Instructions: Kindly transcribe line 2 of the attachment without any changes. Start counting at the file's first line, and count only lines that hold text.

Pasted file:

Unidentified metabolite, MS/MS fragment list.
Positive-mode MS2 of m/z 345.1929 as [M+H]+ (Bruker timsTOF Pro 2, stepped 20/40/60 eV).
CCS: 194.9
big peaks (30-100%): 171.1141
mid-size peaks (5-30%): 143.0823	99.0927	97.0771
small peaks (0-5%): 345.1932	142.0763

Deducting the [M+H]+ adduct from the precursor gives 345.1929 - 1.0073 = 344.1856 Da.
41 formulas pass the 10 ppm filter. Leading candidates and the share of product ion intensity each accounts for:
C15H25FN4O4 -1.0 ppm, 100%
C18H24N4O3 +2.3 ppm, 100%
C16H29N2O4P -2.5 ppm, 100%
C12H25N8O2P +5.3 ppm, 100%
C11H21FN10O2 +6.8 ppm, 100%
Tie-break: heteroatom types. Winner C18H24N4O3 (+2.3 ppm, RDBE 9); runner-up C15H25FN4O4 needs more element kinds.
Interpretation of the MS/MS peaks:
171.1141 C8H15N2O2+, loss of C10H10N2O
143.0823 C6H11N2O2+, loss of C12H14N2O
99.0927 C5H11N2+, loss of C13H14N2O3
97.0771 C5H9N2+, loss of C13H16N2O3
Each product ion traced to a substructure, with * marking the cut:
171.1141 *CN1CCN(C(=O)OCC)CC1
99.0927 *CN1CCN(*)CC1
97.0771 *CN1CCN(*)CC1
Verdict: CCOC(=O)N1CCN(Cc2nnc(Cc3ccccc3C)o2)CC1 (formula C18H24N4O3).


Positive-mode MS2 of m/z 345.1929 as [M+H]+ (Bruker timsTOF Pro 2, stepped 20/40/60 eV).